Caribbean Immigrant Family Sheltering In Church In Trump’s Anti-Immigration Era

sanctuary-for-the-thompsons
The Thompsons address the media and supporters on Sept. 29, 2020. (Tabernacle United Church image)
Sandals Grande Antigua Resort & Spa

News Americas, Philadelphia, PA, Weds. Sept. 30, 2020: Immigration did not make it into the US presidential debate last night, but hours before, a Philadelphia church had extended its sanctuary to a Caribbean immigrant family, facing deportation in the Trump anti-immigration era.

Tabernacle United Church on Tuesday welcomed Jamaicans Oneita and Clive Thompson to a new Sanctuary location as they fight deportation.   Clergy from surrounding congregations as well as from Carmela’s Sanctuary church, Germantown Mennonite Church, came out to say that they are dedicated to surrounding the family with care until the day the Thompsons are free.

The couple have been living in the US for more than a decade and a half, but in 2018 they were ordered by immigration officials to return to Jamaica because they overstayed their visas.

Clive Thompson came to the US on a visa from Jamaica in 2004 after a gang member murdered her brother and threatened their lives. Their request for asylum was denied.

In a statement, ICE immigration officials said that Oneita and Clive have overstayed their visas since 2004 and are “currently immigration fugitives and subject to arrest and removal from the country once encountered by ICE.”

The couple have now been living in sanctuary at the church for more than two years. “We are fighting for a better life and I think we will achieve that as long as we keep focus on our goal,” said Clive Thompson.

“Too many Black and Brown folks that look like me are not free to walk in a neighborhood, talk, walk on the street or just march freely,” said Oneita Thompson. “The injustice is even happening while we are asleep in our own beds. One might say once you’re in bed, you’re safe. But that’s not true for Black families. The time for justice and freedom is now.”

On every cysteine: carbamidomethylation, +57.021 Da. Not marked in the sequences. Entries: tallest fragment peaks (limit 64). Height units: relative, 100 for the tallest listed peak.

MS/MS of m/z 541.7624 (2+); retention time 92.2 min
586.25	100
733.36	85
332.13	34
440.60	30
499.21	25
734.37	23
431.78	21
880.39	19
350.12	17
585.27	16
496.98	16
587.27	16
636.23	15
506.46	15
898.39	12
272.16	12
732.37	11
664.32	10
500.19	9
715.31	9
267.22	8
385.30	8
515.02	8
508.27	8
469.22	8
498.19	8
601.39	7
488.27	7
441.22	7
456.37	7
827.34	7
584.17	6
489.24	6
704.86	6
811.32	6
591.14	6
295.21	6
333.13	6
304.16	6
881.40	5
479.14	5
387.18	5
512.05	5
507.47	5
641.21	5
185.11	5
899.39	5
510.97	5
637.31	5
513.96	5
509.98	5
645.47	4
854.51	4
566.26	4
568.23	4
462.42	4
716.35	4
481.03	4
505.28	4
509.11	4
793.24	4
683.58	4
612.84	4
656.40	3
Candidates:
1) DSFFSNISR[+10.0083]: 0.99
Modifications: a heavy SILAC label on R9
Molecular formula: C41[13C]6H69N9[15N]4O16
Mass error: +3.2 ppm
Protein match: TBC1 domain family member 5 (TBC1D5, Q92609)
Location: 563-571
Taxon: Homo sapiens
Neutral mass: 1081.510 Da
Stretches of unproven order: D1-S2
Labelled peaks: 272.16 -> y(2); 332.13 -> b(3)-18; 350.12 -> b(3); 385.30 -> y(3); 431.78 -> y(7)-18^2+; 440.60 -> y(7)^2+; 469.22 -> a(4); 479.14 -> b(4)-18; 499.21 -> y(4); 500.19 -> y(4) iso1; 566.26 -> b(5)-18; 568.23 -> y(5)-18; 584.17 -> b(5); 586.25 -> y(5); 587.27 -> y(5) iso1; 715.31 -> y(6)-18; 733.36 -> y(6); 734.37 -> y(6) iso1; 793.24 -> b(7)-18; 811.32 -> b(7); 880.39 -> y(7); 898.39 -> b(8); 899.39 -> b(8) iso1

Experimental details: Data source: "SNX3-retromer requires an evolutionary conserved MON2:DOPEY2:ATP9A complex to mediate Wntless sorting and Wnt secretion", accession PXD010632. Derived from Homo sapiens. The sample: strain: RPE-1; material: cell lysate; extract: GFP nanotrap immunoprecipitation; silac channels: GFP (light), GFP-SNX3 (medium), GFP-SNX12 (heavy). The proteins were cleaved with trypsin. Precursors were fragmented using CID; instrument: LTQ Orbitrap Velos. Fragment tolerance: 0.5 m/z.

“If the laws were just, they wouldn’t be here. If the laws were anti-racist, they wouldn’t be here,” saidPastor Katie Aikens, Pastor of Tabernacle United Church, Tuesday. “If the laws were humane and treated Black and Brown people equal to White people they wouldn’t be here. But the reality is they are here because our racist and violent immigration laws have forced them here. Anti-blackness is in our immigration system just as it runs through the fabric of this country and its policies. We are here today to say no. We are here to challenge these laws. We are here to stand with the Thompsons and fight alongside them.”

But ICE officials also said that, in a show of discretion, they are allowing the Thompsons to remain free from custody while finalizing their deportation plans under the judge’s order to leave the country.

The case is one of many nationwide, which reflects the draconian steps the Trump administration has taken to ramp up deportations and stymie legal migration.